Johann Johannsson, award-winning composer behind Arrival, Sicario and Theory of Everything, dies at 48
Johann Johannsson, the award-winning Icelandic composer whose haunting yet minimalist scores instilled depth in films full of abstraction, has died, his manager announced on Saturday. He was 48.
Johannsson was found dead on Friday at his apartment in Berlin, where authorities were investigating the cause of death, said Tim Husom, his Los Angeles-based manager.
"I'm so very sad. Today, I lost my friend who was one of the most talented musicians and intelligent people I knew," Husom said in a statement.
Johannsson, who blended classical form and electronic instrumentation, had become an increasingly in-demand musician for directors whose films probed more theoretical ideas.
He won the Golden Globe for Best Original Score for The Theory of Everything, about physicist Stephen Hawking.
Johannsson was nominated again for Arrival, for which he altered human voices to create amorphous, otherworldly sounds to dramatise the story of a linguist seeking to communicate with an extraterrestrial visitor.
He scored several films out in 2018, including Mary Magdalene, a biblical drama about the much-debated female follower of Jesus.
While Johannsson won acclaim outside of the film world as an avant-garde composer, he was careful never to make his music needlessly convoluted or overbearing.
He kept strong, repeated melodies and said that many movies had far too much music, not allowing silences that were also crucial.
"I think my music is a way of communicating very directly with people and with people's emotions. I try to make music that doesn't need layers of complexity or obfuscation to speak to people," he told the online interview magazine The Talks in 2015.
'Always pushing boundaries'
Daniel Pemberton, the composer for films including Danny Boyle's biopic Steve Jobs, said he sat transfixed when he heard Johannsson's music for Sicario, which showed "you could still do something radically new in mainstream film music."
"He was always pushing the boundaries, creating works of art so unique and exciting it becomes hard to imagine they didn't exist before," Pemberton wrote on Twitter.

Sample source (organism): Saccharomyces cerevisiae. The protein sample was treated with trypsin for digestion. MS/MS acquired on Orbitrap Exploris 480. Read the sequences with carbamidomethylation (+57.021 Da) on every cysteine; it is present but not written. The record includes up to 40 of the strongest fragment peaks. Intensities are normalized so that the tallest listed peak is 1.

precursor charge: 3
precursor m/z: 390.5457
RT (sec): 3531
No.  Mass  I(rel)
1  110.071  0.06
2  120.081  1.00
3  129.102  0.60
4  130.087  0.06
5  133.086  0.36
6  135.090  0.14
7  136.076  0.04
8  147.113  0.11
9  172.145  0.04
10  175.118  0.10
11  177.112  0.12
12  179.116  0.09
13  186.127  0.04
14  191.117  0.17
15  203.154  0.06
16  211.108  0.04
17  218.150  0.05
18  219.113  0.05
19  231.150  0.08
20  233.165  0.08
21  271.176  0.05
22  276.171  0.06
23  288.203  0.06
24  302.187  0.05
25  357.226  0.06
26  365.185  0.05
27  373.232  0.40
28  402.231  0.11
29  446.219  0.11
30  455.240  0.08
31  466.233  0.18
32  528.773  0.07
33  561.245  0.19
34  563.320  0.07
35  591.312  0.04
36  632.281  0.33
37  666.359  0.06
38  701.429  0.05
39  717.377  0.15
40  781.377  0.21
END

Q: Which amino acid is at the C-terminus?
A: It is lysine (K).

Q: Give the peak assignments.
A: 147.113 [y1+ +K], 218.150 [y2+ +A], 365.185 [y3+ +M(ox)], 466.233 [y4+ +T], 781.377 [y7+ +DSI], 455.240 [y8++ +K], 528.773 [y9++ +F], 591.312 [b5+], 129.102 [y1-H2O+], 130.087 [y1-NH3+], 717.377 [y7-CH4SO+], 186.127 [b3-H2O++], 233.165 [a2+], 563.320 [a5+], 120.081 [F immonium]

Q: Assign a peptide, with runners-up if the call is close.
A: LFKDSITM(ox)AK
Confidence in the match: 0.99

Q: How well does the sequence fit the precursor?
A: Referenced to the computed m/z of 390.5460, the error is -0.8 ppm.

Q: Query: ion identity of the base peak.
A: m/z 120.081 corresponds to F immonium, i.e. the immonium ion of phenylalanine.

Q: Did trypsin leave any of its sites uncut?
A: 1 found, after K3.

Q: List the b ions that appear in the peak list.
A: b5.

The experimental DJ Flying Lotus tweeted that he was in "disbelief" over his death, calling Johannsson a major influence and hailing his score for the new thriller Mandy.
Growing up in Reykjavik, Johannsson said he listened to everything from John Philip Sousa marches to deafening shoegaze rockers The Jesus and Mary Chain, but was transformed when he discovered ambient music pioneer Brian Eno.
Largely self-taught as a musician, Johannsson studied literature and took inspiration from the French Oulipo school of writers such as Georges Perec who aimed to stir up fresh ideas by imposing constraining rules on their compositions.
Johannsson co-founded Kitchen Motors, the influential Icelandic artist collective that also helped launch experimental rockers Sigur Ros, and in 2002 released his first album, Englaborn, set to a theatrical piece.
Strings about computers
His most ambitious albums included IBM 1401, A User's Manual, inspired by the early mass-manufactured computer.
Johannsson's father, a programmer in 1960s Iceland, had playfully transformed the computer into a musical instrument by making reel-to-reel recordings.
Turning the concept of computerised music on its head, Johannsson made his ode to the clunky old computer fully human by writing for a 60-piece string orchestra.
He again brought in strings for the mournful melodies of his 2008 album Fordlandia, inspired by Henry Ford's disastrous project to build a city for rubber plant workers in Brazil.
Johannsson in 2016 signed a record deal with leading classical label Deutsche Grammophon and released Orphee, an exploration of portrayals of Orpheus, the legendary bard of music, from ancient Greece onward.
Johannsson had little sign of slowing down and was recently announced on the lineup of Barcelona's Primavera Sounds festival.
Arrival was Johannsson's third film collaboration with Denis Villeneuve, although the French Canadian director surprisingly replaced him for last year's anticipated sci-fi sequel Blade Runner 2049.
Updated Date: Feb 12, 2018 16:32 PM